The Difference Between Shapes, Paint Strokes, and Masks

Shapes are primarily used to create all kinds of visual elements. They work like any other layer, except that they are created in Motion and are stored in your project file. A single shape can be used as a background or colored graphic in a composition, or you can create complex illustrations using many shapes. Each illustration below is composed of shapes created in Motion.

Figure. Canvas window showing an examples of a character drawn using the Bezier tool and a Replicator using a Bezier shape.

You can create a paint stroke from scratch, or convert an existing shape to a paint stroke. Unlike shapes that are created one point at a time, a paint stroke is created in one continuous movement. You can use the stroke as a whole, or create unique graphic elements that can be drawn on over time. Although paint strokes share the same parameters as all other shapes, they have additional specialized parameters.

Figure. Canvas window showing a paint stroke with applied sequence paint behavior.

Masks are used to create regions of transparency in layers. Although shapes work as layers by themselves, masks must be assigned to a layer to have an effect. For example, if you have a picture in which you want to isolate the foreground subject, you can create a mask to cut out the background.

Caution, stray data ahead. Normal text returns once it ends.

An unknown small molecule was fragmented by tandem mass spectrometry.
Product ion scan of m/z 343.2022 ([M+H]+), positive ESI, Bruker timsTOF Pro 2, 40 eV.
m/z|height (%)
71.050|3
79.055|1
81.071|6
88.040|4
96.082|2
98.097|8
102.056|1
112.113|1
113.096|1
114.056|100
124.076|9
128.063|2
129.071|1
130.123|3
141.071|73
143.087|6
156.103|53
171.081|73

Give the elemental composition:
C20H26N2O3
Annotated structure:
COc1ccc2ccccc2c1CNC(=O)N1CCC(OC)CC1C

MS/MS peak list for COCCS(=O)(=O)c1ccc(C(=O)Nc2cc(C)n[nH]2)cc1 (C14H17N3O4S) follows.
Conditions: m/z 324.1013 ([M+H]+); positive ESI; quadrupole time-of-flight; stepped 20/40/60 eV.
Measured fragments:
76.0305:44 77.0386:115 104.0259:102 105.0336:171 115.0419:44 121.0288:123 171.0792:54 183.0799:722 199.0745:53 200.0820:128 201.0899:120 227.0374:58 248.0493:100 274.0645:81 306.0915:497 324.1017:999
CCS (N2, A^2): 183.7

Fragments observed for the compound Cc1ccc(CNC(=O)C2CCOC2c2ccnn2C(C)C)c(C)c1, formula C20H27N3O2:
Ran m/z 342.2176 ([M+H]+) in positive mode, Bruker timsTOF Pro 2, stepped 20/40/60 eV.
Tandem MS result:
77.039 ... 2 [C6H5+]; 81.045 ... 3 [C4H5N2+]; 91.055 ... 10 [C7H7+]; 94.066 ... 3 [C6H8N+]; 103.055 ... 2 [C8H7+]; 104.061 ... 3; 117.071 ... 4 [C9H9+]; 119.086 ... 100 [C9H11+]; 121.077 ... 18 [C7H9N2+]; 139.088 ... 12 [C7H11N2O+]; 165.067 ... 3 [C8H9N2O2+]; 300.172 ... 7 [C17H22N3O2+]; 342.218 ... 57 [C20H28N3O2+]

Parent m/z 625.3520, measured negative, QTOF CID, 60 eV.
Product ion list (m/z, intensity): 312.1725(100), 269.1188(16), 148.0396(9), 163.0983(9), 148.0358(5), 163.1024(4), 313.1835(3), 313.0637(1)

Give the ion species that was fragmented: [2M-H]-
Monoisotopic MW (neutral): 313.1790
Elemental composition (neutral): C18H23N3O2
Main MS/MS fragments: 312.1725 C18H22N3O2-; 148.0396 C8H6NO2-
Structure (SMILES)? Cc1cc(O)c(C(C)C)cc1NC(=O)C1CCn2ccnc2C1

Figure. Canvas window showing a layer prior to masking.
Figure. Canvas window showing a masked layer.

You can animate shapes, masks, and paint strokes using behaviors and keyframes. Shapes also have their own special category of behaviors. What’s more, you can animate the control points used to create each shape or mask in your project. This allows you to animate the actual form of each shape, in addition to the shape’s basic position, rotation, and scale parameters.